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elsewhere

Satoshi Kon's last words

Satoshi Kon, the director of anime movies Perfect Blue, Tokyo Godfathers, Millenium Actress and Paprika, as well as the TV series Paranoia Agent, died on Tuesday, August 24th, 2010 at the age of 46. (NY Times obituary.) He left behind a rambling but extraordinary document, which his family has posthumously posted on his blog.

They're the last words of a supremely talented artist who knows he is dying very soon, with work left unfinished. It's been the talk of the Japanese internet, and it struck me deeply.

There is no official translation into English of the text, so I have translated it in its entirety, trying to keep the spirit and tone of the original. It is indeed rather long and rambling - he wrote it like that. I'm sure he didn't sit down to outline it before he wrote it. It's not authorized in any way, and if I receive objections from interested parties or see a formal translation up somewhere I'll take this down. (Note: as of April 2012 this hasn't happened, so chances are this is the only English version you'll ever see.) In any case, these are the words of a dying artist, waiting for his flight to come and transport him away.

Soon after I posted this translation, it was linked to by many sites worldwide. Several people translated it into other languages; you can find a list of the versions I know of at the bottom.

Doing business as a Japanese businessman in the '60s and '70s

The most recent Mad Men episode reminded me of my father's experiences as a Japanese businessman in Europe and the U.S. back in the late '60s to '70s.

Email woes

To "Victoria": I tried to email you back but your email inbox is full.

So it's really you, not me.

Pot, kettle, black and Kindle: The New Yorker Digital Edition sucks

A recent article in The New Yorker dissing Amazon's Kindle made me snort with sarcastic laughter. Talk about the pot calling the kettle black.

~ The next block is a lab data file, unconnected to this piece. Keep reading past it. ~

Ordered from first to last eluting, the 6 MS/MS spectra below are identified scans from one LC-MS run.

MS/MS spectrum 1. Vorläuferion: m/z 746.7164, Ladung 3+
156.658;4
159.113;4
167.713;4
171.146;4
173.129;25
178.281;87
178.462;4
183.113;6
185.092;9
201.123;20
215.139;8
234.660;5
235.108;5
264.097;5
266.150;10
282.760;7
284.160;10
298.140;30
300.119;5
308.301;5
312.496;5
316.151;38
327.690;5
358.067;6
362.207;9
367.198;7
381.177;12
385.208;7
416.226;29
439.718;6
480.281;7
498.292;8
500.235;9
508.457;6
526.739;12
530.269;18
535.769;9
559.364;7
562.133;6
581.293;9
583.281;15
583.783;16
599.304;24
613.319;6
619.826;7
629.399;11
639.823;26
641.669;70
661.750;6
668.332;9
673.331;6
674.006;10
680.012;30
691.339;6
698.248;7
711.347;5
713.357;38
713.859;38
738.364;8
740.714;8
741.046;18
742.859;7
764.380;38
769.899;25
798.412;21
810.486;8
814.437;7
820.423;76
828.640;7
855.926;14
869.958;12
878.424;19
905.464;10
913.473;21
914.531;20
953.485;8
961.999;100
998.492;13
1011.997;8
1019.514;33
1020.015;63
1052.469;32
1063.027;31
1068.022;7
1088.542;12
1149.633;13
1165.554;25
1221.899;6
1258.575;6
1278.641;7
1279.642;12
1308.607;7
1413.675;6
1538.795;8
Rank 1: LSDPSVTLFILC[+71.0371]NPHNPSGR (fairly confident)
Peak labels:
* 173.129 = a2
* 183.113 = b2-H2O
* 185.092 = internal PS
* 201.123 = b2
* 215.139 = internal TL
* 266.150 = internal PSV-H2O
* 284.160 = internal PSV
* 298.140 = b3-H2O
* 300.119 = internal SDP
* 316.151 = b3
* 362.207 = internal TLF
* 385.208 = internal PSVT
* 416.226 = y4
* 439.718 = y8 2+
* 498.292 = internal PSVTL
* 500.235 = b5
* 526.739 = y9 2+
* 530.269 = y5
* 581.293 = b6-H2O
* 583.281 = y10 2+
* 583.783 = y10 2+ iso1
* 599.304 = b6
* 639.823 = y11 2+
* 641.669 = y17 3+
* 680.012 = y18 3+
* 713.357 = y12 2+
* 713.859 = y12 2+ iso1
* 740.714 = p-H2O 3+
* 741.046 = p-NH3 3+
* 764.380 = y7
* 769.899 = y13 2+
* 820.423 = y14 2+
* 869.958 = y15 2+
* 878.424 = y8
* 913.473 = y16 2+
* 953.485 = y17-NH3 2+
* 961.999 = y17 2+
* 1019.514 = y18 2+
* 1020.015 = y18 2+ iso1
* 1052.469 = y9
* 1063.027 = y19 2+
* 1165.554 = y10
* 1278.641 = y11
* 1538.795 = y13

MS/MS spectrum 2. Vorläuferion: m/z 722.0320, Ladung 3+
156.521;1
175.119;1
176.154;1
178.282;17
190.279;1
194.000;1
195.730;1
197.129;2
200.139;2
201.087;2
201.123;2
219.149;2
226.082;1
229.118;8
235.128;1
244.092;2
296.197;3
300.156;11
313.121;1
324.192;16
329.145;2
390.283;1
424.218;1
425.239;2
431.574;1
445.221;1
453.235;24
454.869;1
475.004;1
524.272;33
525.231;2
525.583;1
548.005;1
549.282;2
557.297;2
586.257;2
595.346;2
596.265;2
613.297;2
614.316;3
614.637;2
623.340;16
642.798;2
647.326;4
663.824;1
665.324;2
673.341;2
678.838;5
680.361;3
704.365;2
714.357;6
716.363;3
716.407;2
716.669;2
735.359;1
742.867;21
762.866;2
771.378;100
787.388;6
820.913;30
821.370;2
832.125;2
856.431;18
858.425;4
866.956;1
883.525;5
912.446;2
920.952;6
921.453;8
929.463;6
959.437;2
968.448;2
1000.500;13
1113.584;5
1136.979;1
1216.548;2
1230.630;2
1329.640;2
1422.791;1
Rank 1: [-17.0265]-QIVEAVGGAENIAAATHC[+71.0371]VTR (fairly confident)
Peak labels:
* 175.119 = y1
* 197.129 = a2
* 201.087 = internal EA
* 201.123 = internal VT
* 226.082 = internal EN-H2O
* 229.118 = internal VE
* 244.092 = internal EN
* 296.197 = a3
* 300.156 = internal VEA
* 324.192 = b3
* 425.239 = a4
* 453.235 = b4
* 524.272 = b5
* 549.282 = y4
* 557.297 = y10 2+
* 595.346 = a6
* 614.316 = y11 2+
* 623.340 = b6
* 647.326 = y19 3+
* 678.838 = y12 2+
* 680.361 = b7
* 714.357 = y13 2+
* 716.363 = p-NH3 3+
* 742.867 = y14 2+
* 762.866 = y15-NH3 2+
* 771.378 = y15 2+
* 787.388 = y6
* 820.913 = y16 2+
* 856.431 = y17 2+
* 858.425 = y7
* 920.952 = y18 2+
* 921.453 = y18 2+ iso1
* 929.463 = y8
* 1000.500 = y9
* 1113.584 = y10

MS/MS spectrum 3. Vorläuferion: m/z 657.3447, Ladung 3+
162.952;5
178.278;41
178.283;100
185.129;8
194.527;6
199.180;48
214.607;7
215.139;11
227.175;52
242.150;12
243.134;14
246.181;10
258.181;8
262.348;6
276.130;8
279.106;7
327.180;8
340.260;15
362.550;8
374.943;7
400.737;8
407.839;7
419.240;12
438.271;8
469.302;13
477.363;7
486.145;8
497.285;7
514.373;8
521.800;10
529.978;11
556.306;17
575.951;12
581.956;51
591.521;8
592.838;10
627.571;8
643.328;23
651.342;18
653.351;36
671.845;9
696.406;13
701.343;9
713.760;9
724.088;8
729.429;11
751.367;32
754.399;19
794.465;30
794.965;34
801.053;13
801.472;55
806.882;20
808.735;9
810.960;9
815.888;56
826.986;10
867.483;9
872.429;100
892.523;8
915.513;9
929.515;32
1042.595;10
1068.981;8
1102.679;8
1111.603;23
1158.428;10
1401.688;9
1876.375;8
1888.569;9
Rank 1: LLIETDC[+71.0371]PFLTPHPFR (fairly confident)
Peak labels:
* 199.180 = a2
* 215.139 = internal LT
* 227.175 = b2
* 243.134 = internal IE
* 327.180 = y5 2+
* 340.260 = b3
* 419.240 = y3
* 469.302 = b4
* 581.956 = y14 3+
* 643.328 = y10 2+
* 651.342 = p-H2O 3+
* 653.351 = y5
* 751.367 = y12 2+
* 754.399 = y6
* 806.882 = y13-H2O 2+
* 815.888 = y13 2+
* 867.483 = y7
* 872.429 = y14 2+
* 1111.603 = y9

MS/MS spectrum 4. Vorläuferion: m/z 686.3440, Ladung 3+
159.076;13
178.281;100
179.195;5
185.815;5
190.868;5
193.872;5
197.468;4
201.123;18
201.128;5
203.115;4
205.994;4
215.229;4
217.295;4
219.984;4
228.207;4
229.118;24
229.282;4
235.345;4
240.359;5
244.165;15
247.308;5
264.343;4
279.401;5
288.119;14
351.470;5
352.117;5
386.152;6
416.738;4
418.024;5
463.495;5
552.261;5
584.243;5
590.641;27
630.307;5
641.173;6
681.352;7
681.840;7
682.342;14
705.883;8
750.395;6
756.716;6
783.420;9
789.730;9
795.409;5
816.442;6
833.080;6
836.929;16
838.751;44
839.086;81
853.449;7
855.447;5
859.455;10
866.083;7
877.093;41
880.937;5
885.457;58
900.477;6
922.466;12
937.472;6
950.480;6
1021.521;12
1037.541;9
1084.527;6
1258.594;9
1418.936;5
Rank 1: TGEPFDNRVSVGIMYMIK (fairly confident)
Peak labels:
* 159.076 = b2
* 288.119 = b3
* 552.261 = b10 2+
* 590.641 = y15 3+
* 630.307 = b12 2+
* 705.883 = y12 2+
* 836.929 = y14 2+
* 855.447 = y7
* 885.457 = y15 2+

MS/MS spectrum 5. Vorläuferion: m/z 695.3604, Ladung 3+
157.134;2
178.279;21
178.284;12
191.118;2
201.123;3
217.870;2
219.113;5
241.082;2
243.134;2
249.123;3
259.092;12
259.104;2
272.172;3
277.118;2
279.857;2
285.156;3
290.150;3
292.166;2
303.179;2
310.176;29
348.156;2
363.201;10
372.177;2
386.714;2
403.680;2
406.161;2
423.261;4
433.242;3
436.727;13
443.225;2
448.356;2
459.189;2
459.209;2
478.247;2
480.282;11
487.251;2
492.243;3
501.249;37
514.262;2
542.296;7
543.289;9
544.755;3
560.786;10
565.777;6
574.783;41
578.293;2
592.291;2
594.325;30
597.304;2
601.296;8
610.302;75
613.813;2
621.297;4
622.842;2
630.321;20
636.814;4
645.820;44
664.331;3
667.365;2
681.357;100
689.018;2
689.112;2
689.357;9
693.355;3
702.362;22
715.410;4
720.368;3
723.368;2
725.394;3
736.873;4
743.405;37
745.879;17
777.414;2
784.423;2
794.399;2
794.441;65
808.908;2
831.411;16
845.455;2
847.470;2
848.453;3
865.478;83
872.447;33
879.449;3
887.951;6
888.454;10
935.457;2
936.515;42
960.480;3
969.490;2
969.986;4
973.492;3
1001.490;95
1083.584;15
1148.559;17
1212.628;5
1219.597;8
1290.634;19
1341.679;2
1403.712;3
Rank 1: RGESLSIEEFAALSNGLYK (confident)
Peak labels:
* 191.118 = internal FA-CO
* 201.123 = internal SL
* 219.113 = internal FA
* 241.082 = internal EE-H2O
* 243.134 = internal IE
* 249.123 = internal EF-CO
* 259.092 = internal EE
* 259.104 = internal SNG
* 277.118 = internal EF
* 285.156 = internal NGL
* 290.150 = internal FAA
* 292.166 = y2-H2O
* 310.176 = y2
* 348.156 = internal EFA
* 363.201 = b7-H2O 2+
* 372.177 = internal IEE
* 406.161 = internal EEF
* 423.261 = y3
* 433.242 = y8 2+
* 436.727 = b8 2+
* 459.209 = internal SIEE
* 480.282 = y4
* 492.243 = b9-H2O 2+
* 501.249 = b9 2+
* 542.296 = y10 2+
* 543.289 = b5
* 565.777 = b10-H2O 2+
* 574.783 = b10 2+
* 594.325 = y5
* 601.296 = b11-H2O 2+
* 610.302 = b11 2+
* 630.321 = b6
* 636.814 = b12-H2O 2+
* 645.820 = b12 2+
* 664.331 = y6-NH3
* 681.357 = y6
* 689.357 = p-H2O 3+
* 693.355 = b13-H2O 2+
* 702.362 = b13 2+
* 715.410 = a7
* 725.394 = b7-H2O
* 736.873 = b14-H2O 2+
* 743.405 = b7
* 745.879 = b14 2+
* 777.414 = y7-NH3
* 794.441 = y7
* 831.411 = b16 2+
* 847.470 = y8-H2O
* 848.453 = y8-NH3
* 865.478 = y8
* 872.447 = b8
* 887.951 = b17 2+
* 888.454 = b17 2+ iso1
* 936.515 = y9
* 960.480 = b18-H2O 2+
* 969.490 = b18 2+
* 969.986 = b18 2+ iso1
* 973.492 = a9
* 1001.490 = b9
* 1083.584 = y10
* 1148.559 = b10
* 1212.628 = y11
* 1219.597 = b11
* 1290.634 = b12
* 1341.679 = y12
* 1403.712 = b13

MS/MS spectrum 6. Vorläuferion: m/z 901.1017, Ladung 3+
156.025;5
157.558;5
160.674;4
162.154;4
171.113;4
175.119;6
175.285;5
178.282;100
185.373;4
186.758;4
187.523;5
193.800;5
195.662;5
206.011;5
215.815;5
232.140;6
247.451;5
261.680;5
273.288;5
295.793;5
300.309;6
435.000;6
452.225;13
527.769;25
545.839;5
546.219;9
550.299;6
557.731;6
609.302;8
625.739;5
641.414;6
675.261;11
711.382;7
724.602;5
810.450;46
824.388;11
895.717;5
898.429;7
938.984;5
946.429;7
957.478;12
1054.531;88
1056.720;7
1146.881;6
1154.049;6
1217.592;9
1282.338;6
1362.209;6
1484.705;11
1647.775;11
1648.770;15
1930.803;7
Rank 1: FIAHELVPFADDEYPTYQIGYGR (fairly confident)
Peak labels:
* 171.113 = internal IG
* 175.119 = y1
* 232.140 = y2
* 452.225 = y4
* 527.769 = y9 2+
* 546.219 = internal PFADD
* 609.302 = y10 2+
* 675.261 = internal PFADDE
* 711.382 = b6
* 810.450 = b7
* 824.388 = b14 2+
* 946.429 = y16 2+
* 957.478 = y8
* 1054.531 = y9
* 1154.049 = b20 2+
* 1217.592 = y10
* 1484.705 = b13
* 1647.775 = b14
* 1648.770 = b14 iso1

Star Trek, and movie watching in France vs. Switzerland

I've only mentioned this on my About page, but I am a long time Star Trek fan. At one point in my life I even was the type of Trek fan (Trekkie, Trekker, whatever) that went to conventions (though I never got into Trek cosplay). For what it's worth, I have autographed photos of all of the captains except for Jonathan Frakes/Scott Bakula. Yipes.

If there was ever an incentive to plan for the future

Given the current state of the economy and so on, I've become increasingly aware that, as far away as it might seem to be, I should really plan ahead for when I am no longer able to work and earn a living. But still, I know that I am not very well prepared, and my savings are not nearly what they should be.

But today, I heard something that has really affected me.

Well, forget that

Well, forget the last post. Just Stuff I Like hasn't worked out at all, because other things have gotten higher priority now. For the moment Twitter is where I spout my short thoughts, and I'm back here for longer stuff, eventually.

My blog (and life) compartments

Some people can keep all the diverse aspects of their lives together in one big container. I am the opposite: I prefer to compartmentalize my different interests into smaller chunks. I think my lifelong fascination with old typeface trays is related to this.

I find dealing with small chunks of information first, then looking at the whole (and back and forth) to be easier to handle than a whole-at-once approach. I also realize that I tend to like to only present parts of myself to other people, and hold back on others.

The World of Miniatures

From CBS Sunday Morning:

I have been interested in miniatures forever, but am forever procrastinating about it. I have quite a collection of Re-ment now, but mostly in their boxes, until I can figure out how to best display them.

The apartment building in the video is my dream!

Twitter

Where previously, little fragments of ideas may have gradually accumulated, building up to a big idea in the recesses of your mind, participating in Twitter drains away those ideas as soon as they float by. At the end, you are left with an empty void, and a vague feeling that something is missing.